When I was a kid I remember a friend coming late to school after her allergy testing appointment. The inside of both her arms sported dozens of tiny prick marks lined up in rows in various states of swelling and redness. Each spot was a reaction from a different allergen. She had dozens of them lighting up her arms like switchboards.
It looked brutal, but she wasn’t complaining. Good thing, since not much has changed since then and skin prick testing is still the gold standard. What has changed slightly is the method of injecting the allergens into the skin. “The one I like to use doesn’t use needles; it uses a special plastic applicator with brushes on it,” says Howard Druce, a board-certified allergist in private practice in Somerville, N.J., and clinical professor of medicine at Rutgers-New Jersey Medical School.
“We take extracts of all the things people are commonly allergic to — pollens, danders, molds, all the things in the environment that people breathe in or get in their eyes and causes symptoms and we put this into the skin very superficially — it’s not painful,” says Druce.
Some allergists still use tiny traditional needles. The tests are always applied in the same pattern so there should be little cause for misdiagnosis of which allergen set you off. If you’re allergic, the prick mark swells and reddens in 10 minutes — leaving a mark both the doctor and the patient can see.
Patients who take an antihistamine have to stop a few days to a week before the test for accurate results. Other drawbacks with skin testing include unpleasantness for some and hard-to-read results for those with dark pigmented skin.
In addition to the skin prick test, there are several other methods to check for allergies.
The patch test checks for allergens that have come in contact with the body and caused a reaction. If someone gets an itchy rash after wearing jewelry or they get a reaction after applying makeup, these things can be tested by wearing a patch of that allergen for 24 to 72 hours. Metals like cobalt and nickel, additives in cosmetics, like balsam of Peru, and hundreds of additives and ingredients in laundry detergents and products can be tested.
It’s not particularly fun to wear a patch that causes an itchy rash for three days, explains Druce. "If you know cheap jewelry causes an itchy rash, there is an easy solution to that rather than testing.” He doesn’t typically recommend patch testing; instead he suggests using laundry detergent without phosphates and fragrance and trying to avoid suspected culprits.
Challenge or provocation testing
Challenge testing, also called provocation testing, is the best option for food allergies, but it’s time-consuming, expensive and not often used, says Robert Reinhardt, medical director at Thermo Fisher Scientific and a professor of family medicine at Michigan State University. Patients are put in a controlled medical setting like a hospital (in case of severe reaction) and are given small amounts of food to see which foods produce an allergy. It’s often blind or double-blind in that the patient, the clinician or both do not know each food given. Tests are designed to provoke a response. This kind of testing is also performed for inhaled allergens, in which the patient is similarly exposed to real inhaled substances via the nose, eyes and lungs to test for a reaction.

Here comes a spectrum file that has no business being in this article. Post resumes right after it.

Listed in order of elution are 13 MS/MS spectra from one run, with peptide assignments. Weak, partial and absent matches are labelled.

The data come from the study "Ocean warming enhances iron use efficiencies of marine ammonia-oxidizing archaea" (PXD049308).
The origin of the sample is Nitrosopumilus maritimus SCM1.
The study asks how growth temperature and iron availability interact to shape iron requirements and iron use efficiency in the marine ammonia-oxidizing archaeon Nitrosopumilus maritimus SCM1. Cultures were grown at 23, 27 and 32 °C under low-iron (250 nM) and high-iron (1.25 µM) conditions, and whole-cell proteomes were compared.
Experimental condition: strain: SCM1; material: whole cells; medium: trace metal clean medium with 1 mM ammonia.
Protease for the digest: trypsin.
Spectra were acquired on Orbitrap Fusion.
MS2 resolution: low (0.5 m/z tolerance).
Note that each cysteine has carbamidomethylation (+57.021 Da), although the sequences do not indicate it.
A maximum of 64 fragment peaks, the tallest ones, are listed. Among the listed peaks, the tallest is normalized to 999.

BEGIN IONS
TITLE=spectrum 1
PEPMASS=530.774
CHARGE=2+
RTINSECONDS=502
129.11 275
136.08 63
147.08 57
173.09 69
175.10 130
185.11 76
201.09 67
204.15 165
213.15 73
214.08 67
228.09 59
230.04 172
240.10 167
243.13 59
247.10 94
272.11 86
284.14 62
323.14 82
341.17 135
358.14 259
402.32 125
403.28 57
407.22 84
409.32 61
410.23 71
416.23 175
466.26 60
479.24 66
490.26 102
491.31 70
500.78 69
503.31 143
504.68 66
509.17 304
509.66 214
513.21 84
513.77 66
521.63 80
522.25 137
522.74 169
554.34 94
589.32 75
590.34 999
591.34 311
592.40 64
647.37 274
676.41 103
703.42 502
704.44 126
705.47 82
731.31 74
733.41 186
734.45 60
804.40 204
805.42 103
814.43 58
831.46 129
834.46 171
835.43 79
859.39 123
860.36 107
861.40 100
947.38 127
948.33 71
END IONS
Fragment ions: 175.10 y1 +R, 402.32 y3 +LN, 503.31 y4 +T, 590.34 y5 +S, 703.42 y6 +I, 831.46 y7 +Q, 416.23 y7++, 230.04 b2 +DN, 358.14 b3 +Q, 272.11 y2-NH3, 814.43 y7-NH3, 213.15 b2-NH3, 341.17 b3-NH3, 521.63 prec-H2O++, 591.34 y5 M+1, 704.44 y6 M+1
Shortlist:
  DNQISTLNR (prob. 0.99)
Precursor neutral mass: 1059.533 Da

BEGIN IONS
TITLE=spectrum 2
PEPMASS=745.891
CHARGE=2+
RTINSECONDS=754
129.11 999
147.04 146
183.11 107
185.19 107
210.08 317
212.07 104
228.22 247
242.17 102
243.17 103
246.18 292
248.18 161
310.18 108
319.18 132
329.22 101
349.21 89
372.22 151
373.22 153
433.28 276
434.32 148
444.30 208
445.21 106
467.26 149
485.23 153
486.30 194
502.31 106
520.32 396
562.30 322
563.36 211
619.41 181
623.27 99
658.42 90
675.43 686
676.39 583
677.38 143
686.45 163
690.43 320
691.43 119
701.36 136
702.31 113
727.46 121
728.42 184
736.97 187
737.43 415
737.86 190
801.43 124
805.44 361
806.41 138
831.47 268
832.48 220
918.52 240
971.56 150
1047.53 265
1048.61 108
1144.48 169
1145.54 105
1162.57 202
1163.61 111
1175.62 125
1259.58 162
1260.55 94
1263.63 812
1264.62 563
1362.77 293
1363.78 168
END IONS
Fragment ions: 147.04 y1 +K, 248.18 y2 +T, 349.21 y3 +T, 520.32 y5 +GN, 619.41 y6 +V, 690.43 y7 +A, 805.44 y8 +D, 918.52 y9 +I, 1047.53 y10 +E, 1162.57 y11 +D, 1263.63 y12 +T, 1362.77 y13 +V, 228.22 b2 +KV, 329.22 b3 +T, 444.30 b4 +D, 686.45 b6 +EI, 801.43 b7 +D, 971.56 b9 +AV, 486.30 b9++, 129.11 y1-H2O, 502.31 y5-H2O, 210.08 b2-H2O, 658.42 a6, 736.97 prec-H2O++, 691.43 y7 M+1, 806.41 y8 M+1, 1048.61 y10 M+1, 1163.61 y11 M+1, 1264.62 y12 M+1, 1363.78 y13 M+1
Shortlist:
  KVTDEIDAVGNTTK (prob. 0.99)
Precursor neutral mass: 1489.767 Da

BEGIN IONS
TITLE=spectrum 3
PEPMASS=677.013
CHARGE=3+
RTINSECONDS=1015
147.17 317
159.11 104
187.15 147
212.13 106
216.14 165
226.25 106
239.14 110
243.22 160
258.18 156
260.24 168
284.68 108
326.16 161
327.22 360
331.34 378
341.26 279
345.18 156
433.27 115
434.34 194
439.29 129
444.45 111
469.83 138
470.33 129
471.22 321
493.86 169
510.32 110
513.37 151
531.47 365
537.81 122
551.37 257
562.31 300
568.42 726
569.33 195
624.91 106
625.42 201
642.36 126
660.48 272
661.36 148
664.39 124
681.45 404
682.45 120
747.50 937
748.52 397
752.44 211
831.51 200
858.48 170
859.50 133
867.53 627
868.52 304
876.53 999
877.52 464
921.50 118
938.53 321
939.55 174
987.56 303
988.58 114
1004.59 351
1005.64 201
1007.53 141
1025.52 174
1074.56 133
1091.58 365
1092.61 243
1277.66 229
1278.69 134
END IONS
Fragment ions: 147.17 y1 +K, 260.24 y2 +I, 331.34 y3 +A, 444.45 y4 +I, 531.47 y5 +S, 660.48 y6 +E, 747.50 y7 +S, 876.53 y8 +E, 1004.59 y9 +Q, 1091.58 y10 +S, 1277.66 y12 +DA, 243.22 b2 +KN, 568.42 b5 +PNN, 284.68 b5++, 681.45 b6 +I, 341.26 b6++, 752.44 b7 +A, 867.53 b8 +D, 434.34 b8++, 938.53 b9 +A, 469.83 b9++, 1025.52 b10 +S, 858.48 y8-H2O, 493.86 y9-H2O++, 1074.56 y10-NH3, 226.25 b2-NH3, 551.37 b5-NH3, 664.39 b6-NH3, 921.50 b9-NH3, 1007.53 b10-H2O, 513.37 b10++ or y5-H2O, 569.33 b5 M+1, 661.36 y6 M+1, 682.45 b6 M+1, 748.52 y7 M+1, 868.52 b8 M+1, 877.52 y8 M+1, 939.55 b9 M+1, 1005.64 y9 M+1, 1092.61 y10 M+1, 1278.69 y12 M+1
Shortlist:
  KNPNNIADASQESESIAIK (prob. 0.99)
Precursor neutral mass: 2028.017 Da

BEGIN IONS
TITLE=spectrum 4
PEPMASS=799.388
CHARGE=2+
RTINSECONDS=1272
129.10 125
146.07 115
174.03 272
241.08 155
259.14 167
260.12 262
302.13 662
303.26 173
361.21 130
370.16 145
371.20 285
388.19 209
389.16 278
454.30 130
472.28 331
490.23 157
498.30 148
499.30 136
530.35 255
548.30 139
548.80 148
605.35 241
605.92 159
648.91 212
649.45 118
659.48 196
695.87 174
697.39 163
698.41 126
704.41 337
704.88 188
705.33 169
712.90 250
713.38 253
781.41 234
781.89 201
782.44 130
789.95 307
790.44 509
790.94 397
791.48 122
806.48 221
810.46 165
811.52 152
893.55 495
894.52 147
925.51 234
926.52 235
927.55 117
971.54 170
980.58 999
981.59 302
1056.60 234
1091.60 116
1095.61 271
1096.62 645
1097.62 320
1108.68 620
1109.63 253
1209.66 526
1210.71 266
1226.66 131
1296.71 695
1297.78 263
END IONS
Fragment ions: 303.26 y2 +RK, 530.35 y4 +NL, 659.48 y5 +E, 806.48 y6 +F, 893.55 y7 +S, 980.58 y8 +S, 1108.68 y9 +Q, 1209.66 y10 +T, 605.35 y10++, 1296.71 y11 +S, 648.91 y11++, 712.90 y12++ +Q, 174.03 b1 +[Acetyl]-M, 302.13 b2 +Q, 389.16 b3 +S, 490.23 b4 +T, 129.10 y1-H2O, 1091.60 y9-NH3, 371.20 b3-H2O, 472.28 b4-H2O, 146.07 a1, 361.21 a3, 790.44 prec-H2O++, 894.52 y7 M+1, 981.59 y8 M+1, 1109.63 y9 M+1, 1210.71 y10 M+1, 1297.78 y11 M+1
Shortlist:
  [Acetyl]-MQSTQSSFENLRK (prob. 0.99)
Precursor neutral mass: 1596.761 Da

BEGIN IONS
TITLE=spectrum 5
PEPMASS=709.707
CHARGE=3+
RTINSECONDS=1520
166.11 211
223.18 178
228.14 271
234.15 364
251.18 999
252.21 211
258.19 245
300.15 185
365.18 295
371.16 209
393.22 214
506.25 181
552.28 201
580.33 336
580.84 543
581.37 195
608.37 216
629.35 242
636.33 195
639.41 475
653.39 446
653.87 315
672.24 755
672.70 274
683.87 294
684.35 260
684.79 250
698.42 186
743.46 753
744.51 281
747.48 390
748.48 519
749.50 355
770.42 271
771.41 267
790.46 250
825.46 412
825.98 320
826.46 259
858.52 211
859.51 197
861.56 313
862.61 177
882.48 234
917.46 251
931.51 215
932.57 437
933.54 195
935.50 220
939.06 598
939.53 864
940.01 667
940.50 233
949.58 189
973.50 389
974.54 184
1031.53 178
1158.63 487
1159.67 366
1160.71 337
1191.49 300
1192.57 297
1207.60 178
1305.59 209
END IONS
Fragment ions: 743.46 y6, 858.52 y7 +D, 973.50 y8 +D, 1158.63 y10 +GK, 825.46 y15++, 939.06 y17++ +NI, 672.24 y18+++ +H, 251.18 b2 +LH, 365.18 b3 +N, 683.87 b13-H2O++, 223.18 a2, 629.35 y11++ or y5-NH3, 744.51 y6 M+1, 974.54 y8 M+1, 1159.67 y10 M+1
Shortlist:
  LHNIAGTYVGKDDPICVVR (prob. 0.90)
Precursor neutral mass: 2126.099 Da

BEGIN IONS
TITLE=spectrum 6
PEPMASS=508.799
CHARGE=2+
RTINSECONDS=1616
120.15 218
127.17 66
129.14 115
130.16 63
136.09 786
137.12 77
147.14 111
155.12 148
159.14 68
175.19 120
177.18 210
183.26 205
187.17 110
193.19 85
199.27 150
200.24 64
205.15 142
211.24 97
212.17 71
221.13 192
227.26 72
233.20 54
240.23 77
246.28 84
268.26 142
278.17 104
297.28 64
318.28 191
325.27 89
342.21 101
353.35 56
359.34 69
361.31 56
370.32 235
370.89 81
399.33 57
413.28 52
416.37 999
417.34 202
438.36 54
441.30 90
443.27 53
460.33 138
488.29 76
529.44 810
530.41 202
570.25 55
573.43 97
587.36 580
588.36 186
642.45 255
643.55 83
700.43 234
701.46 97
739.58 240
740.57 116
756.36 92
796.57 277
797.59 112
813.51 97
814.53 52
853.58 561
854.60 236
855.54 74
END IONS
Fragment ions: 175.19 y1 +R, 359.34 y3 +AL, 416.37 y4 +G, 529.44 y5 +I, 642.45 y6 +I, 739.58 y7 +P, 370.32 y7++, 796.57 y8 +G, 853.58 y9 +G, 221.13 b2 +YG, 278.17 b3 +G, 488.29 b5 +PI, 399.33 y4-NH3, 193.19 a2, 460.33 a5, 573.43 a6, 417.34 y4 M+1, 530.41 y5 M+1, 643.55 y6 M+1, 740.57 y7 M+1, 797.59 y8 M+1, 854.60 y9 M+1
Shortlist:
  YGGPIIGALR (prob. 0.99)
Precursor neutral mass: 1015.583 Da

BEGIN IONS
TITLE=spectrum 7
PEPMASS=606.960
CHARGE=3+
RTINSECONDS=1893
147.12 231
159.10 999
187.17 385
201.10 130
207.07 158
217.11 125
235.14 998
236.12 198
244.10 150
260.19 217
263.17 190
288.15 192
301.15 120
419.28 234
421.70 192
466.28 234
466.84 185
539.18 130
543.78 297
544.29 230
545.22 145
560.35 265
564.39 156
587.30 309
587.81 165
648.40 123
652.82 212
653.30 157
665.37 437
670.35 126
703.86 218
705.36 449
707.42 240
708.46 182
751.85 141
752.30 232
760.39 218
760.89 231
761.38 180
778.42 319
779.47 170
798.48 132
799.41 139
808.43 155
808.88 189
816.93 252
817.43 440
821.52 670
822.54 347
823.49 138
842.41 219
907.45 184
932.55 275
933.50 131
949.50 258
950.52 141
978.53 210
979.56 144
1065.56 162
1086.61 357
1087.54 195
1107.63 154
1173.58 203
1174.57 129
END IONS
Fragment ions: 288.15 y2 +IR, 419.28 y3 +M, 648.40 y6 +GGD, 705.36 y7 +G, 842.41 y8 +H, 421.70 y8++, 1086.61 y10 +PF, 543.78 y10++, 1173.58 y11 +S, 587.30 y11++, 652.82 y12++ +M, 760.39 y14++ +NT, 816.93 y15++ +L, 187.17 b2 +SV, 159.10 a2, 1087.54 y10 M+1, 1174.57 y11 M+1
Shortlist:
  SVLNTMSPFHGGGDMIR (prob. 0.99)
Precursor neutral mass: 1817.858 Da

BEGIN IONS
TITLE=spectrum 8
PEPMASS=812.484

Blood allergy testing can measure more than 650 allergens, including all pollens, weeds, grasses, trees and mold; 200 common foods; and some drugs and occupational exposures. “Most modern blood testing compares favorably with skin testing,” says Reinhardt.
A positive result to a blood allergy test means you were exposed to an allergen and your body produced IgE, a type of protein called an antibody, which the immune system produces in response to perceived threats. It doesn’t necessarily mean you’re allergic to all the things you test positive for. For example, someone could eat a certain kind of food every day and still test positive for an allergy to it. “The clinician has to go back to their history and symptoms and put it all together,” Reinhardt says. “History always trumps test results.”
Druce agrees the challenge is interpreting the results against the patient’s symptoms. "Just seeing a positive result doesn’t mean anything — and we see so many positive results in foods." For example, someone with eczema, which can be related to allergies, may test positive for a food, but the doctor must then find out if eating that particular food makes the eczema worse. If not, it’s not a true food allergy.
The allergy blood test is sent off to a lab and results take one to three days. “I’m biased since I like to do the skin testing and in 10 minutes the patient is still there, and they can see on their arm what they are positive to,” says Druce. “The blood test is not the same call to action as the skin testing.”
What’s the point of allergy tests?
Once you do find what you’re allergic to, an allergist can create a plan of attack that includes avoidance or reducing your exposure with lifestyle changes and simple at-home steps, medications (either over-the-counter or prescription), immunotherapy and allergy shots.
“There are no cures for allergies regardless what anyone says,” Druce says. But embarking on immunotherapy for three to five years can offer a reduction in symptoms and a possible remission of allergies for several years afterward.
Druce cautions that at-home allergy testing kits are not FDA-approved or reliable at this time and not recommended. Patients should see their primary care doctor or an allergist to get tested for allergies and help devise a strategy to reduce their symptoms.
Skin patch: Andy Lidstone/Shutterstock
Blood: Africa Studio/Shutterstock